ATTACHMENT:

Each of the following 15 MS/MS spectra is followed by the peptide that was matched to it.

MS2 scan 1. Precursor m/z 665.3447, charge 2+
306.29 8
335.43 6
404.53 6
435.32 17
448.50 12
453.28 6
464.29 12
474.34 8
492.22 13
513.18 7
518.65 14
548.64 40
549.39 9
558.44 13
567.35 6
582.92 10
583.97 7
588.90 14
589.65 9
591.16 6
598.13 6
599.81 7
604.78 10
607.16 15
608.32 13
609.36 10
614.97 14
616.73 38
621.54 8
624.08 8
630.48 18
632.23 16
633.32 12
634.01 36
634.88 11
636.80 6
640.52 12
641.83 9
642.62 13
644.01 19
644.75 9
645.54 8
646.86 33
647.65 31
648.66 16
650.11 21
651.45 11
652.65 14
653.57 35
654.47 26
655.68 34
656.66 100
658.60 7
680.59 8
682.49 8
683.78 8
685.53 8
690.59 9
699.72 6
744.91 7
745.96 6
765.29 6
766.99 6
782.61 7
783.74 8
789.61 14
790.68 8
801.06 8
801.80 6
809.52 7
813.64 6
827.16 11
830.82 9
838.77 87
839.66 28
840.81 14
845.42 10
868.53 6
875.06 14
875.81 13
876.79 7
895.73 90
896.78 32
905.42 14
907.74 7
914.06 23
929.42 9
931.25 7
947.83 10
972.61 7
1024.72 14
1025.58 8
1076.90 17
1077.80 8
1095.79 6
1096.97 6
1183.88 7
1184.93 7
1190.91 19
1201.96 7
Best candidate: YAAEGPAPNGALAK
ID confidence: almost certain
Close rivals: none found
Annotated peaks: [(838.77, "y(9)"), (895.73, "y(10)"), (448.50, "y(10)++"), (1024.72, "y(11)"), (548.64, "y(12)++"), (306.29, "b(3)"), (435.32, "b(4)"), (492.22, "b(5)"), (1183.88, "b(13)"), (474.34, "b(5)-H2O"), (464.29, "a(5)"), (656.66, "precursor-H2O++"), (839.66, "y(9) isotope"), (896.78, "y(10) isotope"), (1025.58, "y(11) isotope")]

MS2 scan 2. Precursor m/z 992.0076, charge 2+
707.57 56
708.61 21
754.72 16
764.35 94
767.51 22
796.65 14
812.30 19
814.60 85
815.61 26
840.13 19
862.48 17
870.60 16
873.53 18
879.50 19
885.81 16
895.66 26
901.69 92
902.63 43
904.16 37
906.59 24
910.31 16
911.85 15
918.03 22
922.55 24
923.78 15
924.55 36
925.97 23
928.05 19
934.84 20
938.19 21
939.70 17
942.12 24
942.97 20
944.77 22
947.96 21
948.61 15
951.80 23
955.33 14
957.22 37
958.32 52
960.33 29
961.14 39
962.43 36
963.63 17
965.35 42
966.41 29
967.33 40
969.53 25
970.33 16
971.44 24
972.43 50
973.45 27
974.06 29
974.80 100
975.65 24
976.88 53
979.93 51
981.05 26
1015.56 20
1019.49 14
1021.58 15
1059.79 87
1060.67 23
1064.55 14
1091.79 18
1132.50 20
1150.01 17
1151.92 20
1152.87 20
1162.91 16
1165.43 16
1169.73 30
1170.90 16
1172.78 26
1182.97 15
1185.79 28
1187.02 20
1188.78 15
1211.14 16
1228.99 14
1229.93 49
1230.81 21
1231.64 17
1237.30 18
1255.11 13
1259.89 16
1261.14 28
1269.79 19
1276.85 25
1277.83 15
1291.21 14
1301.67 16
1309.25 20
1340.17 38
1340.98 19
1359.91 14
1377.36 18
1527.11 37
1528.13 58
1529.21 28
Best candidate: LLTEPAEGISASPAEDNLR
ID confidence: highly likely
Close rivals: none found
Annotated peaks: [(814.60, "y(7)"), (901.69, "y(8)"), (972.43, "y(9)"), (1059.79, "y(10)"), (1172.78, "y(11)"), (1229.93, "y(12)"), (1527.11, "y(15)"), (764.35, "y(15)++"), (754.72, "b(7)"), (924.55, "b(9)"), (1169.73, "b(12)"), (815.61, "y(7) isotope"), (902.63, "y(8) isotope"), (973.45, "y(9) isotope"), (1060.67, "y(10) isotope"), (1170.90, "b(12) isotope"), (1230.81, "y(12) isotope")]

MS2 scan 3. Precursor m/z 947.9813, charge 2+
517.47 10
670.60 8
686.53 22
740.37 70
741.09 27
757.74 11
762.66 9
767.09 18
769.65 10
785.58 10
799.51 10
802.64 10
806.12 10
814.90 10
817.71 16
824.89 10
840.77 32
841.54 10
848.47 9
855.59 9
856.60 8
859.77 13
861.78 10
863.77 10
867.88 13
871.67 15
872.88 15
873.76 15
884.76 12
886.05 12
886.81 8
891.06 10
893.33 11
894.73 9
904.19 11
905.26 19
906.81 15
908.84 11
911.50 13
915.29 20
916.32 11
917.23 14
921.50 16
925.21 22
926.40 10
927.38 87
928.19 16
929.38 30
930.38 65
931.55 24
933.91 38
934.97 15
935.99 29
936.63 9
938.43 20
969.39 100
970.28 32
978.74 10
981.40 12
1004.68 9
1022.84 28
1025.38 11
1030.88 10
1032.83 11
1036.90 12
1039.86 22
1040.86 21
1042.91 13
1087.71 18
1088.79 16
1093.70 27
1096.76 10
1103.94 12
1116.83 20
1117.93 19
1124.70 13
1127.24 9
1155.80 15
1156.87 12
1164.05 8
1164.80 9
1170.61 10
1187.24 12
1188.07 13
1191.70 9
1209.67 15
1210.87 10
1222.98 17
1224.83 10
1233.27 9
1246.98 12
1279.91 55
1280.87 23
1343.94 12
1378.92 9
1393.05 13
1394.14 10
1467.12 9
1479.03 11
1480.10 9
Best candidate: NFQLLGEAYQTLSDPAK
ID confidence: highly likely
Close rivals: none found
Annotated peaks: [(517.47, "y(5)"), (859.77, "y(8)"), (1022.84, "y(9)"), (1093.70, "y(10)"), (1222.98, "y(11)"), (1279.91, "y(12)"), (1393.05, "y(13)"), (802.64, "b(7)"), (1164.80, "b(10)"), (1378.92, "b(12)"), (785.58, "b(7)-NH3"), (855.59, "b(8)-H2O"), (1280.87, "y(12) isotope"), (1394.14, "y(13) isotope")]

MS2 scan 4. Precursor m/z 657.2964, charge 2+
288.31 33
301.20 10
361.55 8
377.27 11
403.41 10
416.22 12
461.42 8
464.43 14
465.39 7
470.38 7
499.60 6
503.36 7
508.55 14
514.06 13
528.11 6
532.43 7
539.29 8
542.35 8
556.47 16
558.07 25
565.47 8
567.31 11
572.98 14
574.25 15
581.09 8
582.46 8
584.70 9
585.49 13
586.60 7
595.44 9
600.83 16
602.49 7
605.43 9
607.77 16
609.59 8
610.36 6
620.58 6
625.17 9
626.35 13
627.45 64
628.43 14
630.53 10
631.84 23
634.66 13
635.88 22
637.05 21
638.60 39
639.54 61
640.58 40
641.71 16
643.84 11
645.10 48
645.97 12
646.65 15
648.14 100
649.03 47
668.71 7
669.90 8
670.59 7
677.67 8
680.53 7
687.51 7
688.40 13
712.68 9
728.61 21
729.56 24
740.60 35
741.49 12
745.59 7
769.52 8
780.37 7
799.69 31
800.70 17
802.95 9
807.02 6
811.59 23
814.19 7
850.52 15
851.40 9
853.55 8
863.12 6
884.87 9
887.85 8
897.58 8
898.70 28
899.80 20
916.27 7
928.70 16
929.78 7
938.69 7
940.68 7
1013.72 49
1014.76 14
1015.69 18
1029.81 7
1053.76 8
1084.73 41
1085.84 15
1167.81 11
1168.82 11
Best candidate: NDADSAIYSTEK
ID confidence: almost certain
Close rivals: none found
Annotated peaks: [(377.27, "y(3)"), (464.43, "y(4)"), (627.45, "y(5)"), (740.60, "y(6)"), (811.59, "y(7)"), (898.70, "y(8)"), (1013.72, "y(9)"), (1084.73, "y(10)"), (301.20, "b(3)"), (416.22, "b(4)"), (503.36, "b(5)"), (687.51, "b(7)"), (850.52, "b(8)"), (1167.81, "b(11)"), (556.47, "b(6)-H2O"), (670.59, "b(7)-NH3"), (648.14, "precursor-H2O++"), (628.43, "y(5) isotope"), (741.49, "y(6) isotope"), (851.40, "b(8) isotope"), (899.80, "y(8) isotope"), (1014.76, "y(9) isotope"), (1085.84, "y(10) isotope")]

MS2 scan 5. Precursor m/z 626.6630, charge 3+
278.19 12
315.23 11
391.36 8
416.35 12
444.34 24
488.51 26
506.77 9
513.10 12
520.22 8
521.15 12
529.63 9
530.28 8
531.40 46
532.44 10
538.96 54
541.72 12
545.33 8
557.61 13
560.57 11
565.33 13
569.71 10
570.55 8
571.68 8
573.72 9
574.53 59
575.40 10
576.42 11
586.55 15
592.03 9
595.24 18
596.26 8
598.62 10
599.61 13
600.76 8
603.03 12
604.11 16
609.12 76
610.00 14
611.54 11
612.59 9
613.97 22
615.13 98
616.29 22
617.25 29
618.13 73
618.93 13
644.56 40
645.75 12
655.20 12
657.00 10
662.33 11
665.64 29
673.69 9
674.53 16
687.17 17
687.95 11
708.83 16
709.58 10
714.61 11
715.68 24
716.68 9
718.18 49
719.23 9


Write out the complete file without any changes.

Each of the following 15 MS/MS spectra is followed by the peptide that was matched to it.

MS2 scan 1. Precursor m/z 665.3447, charge 2+
306.29 8
335.43 6
404.53 6
435.32 17
448.50 12
453.28 6
464.29 12
474.34 8
492.22 13
513.18 7
518.65 14
548.64 40
549.39 9
558.44 13
567.35 6
582.92 10
583.97 7
588.90 14
589.65 9
591.16 6
598.13 6
599.81 7
604.78 10
607.16 15
608.32 13
609.36 10
614.97 14
616.73 38
621.54 8
624.08 8
630.48 18
632.23 16
633.32 12
634.01 36
634.88 11
636.80 6
640.52 12
641.83 9
642.62 13
644.01 19
644.75 9
645.54 8
646.86 33
647.65 31
648.66 16
650.11 21
651.45 11
652.65 14
653.57 35
654.47 26
655.68 34
656.66 100
658.60 7
680.59 8
682.49 8
683.78 8
685.53 8
690.59 9
699.72 6
744.91 7
745.96 6
765.29 6
766.99 6
782.61 7
783.74 8
789.61 14
790.68 8
801.06 8
801.80 6
809.52 7
813.64 6
827.16 11
830.82 9
838.77 87
839.66 28
840.81 14
845.42 10
868.53 6
875.06 14
875.81 13
876.79 7
895.73 90
896.78 32
905.42 14
907.74 7
914.06 23
929.42 9
931.25 7
947.83 10
972.61 7
1024.72 14
1025.58 8
1076.90 17
1077.80 8
1095.79 6
1096.97 6
1183.88 7
1184.93 7
1190.91 19
1201.96 7
Best candidate: YAAEGPAPNGALAK
ID confidence: almost certain
Close rivals: none found
Annotated peaks: [(838.77, "y(9)"), (895.73, "y(10)"), (448.50, "y(10)++"), (1024.72, "y(11)"), (548.64, "y(12)++"), (306.29, "b(3)"), (435.32, "b(4)"), (492.22, "b(5)"), (1183.88, "b(13)"), (474.34, "b(5)-H2O"), (464.29, "a(5)"), (656.66, "precursor-H2O++"), (839.66, "y(9) isotope"), (896.78, "y(10) isotope"), (1025.58, "y(11) isotope")]

MS2 scan 2. Precursor m/z 992.0076, charge 2+
707.57 56
708.61 21
754.72 16
764.35 94
767.51 22
796.65 14
812.30 19
814.60 85
815.61 26
840.13 19
862.48 17
870.60 16
873.53 18
879.50 19
885.81 16
895.66 26
901.69 92
902.63 43
904.16 37
906.59 24
910.31 16
911.85 15
918.03 22
922.55 24
923.78 15
924.55 36
925.97 23
928.05 19
934.84 20
938.19 21
939.70 17
942.12 24
942.97 20
944.77 22
947.96 21
948.61 15
951.80 23
955.33 14
957.22 37
958.32 52
960.33 29
961.14 39
962.43 36
963.63 17
965.35 42
966.41 29
967.33 40
969.53 25
970.33 16
971.44 24
972.43 50
973.45 27
974.06 29
974.80 100
975.65 24
976.88 53
979.93 51
981.05 26
1015.56 20
1019.49 14
1021.58 15
1059.79 87
1060.67 23
1064.55 14
1091.79 18
1132.50 20
1150.01 17
1151.92 20
1152.87 20
1162.91 16
1165.43 16
1169.73 30
1170.90 16
1172.78 26
1182.97 15
1185.79 28
1187.02 20
1188.78 15
1211.14 16
1228.99 14
1229.93 49
1230.81 21
1231.64 17
1237.30 18
1255.11 13
1259.89 16
1261.14 28
1269.79 19
1276.85 25
1277.83 15
1291.21 14
1301.67 16
1309.25 20
1340.17 38
1340.98 19
1359.91 14
1377.36 18
1527.11 37
1528.13 58
1529.21 28
Best candidate: LLTEPAEGISASPAEDNLR
ID confidence: highly likely
Close rivals: none found
Annotated peaks: [(814.60, "y(7)"), (901.69, "y(8)"), (972.43, "y(9)"), (1059.79, "y(10)"), (1172.78, "y(11)"), (1229.93, "y(12)"), (1527.11, "y(15)"), (764.35, "y(15)++"), (754.72, "b(7)"), (924.55, "b(9)"), (1169.73, "b(12)"), (815.61, "y(7) isotope"), (902.63, "y(8) isotope"), (973.45, "y(9) isotope"), (1060.67, "y(10) isotope"), (1170.90, "b(12) isotope"), (1230.81, "y(12) isotope")]

MS2 scan 3. Precursor m/z 947.9813, charge 2+
517.47 10
670.60 8
686.53 22
740.37 70
741.09 27
757.74 11
762.66 9
767.09 18
769.65 10
785.58 10
799.51 10
802.64 10
806.12 10
814.90 10
817.71 16
824.89 10
840.77 32
841.54 10
848.47 9
855.59 9
856.60 8
859.77 13
861.78 10
863.77 10
867.88 13
871.67 15
872.88 15
873.76 15
884.76 12
886.05 12
886.81 8
891.06 10
893.33 11
894.73 9
904.19 11
905.26 19
906.81 15
908.84 11
911.50 13
915.29 20
916.32 11
917.23 14
921.50 16
925.21 22
926.40 10
927.38 87
928.19 16
929.38 30
930.38 65
931.55 24
933.91 38
934.97 15
935.99 29
936.63 9
938.43 20
969.39 100
970.28 32
978.74 10
981.40 12
1004.68 9
1022.84 28
1025.38 11
1030.88 10
1032.83 11
1036.90 12
1039.86 22
1040.86 21
1042.91 13
1087.71 18
1088.79 16
1093.70 27
1096.76 10
1103.94 12
1116.83 20
1117.93 19
1124.70 13
1127.24 9
1155.80 15
1156.87 12
1164.05 8
1164.80 9
1170.61 10
1187.24 12
1188.07 13
1191.70 9
1209.67 15
1210.87 10
1222.98 17
1224.83 10
1233.27 9
1246.98 12
1279.91 55
1280.87 23
1343.94 12
1378.92 9
1393.05 13
1394.14 10
1467.12 9
1479.03 11
1480.10 9
Best candidate: NFQLLGEAYQTLSDPAK
ID confidence: highly likely
Close rivals: none found
Annotated peaks: [(517.47, "y(5)"), (859.77, "y(8)"), (1022.84, "y(9)"), (1093.70, "y(10)"), (1222.98, "y(11)"), (1279.91, "y(12)"), (1393.05, "y(13)"), (802.64, "b(7)"), (1164.80, "b(10)"), (1378.92, "b(12)"), (785.58, "b(7)-NH3"), (855.59, "b(8)-H2O"), (1280.87, "y(12) isotope"), (1394.14, "y(13) isotope")]

MS2 scan 4. Precursor m/z 657.2964, charge 2+
288.31 33
301.20 10
361.55 8
377.27 11
403.41 10
416.22 12
461.42 8
464.43 14
465.39 7
470.38 7
499.60 6
503.36 7
508.55 14
514.06 13
528.11 6
532.43 7
539.29 8
542.35 8
556.47 16
558.07 25
565.47 8
567.31 11
572.98 14
574.25 15
581.09 8
582.46 8
584.70 9
585.49 13
586.60 7
595.44 9
600.83 16
602.49 7
605.43 9
607.77 16
609.59 8
610.36 6
620.58 6
625.17 9
626.35 13
627.45 64
628.43 14
630.53 10
631.84 23
634.66 13
635.88 22
637.05 21
638.60 39
639.54 61
640.58 40
641.71 16
643.84 11
645.10 48
645.97 12
646.65 15
648.14 100
649.03 47
668.71 7
669.90 8
670.59 7
677.67 8
680.53 7
687.51 7
688.40 13
712.68 9
728.61 21
729.56 24
740.60 35
741.49 12
745.59 7
769.52 8
780.37 7
799.69 31
800.70 17
802.95 9
807.02 6
811.59 23
814.19 7
850.52 15
851.40 9
853.55 8
863.12 6
884.87 9
887.85 8
897.58 8
898.70 28
899.80 20
916.27 7
928.70 16
929.78 7
938.69 7
940.68 7
1013.72 49
1014.76 14
1015.69 18
1029.81 7
1053.76 8
1084.73 41
1085.84 15
1167.81 11
1168.82 11
Best candidate: NDADSAIYSTEK
ID confidence: almost certain
Close rivals: none found
Annotated peaks: [(377.27, "y(3)"), (464.43, "y(4)"), (627.45, "y(5)"), (740.60, "y(6)"), (811.59, "y(7)"), (898.70, "y(8)"), (1013.72, "y(9)"), (1084.73, "y(10)"), (301.20, "b(3)"), (416.22, "b(4)"), (503.36, "b(5)"), (687.51, "b(7)"), (850.52, "b(8)"), (1167.81, "b(11)"), (556.47, "b(6)-H2O"), (670.59, "b(7)-NH3"), (648.14, "precursor-H2O++"), (628.43, "y(5) isotope"), (741.49, "y(6) isotope"), (851.40, "b(8) isotope"), (899.80, "y(8) isotope"), (1014.76, "y(9) isotope"), (1085.84, "y(10) isotope")]

MS2 scan 5. Precursor m/z 626.6630, charge 3+
278.19 12
315.23 11
391.36 8
416.35 12
444.34 24
488.51 26
506.77 9
513.10 12
520.22 8
521.15 12
529.63 9
530.28 8
531.40 46
532.44 10
538.96 54
541.72 12
545.33 8
557.61 13
560.57 11
565.33 13
569.71 10
570.55 8
571.68 8
573.72 9
574.53 59
575.40 10
576.42 11
586.55 15
592.03 9
595.24 18
596.26 8
598.62 10
599.61 13
600.76 8
603.03 12
604.11 16
609.12 76
610.00 14
611.54 11
612.59 9
613.97 22
615.13 98
616.29 22
617.25 29
618.13 73
618.93 13
644.56 40
645.75 12
655.20 12
657.00 10
662.33 11
665.64 29
673.69 9
674.53 16
687.17 17
687.95 11
708.83 16
709.58 10
714.61 11
715.68 24
716.68 9
718.18 49
719.23 9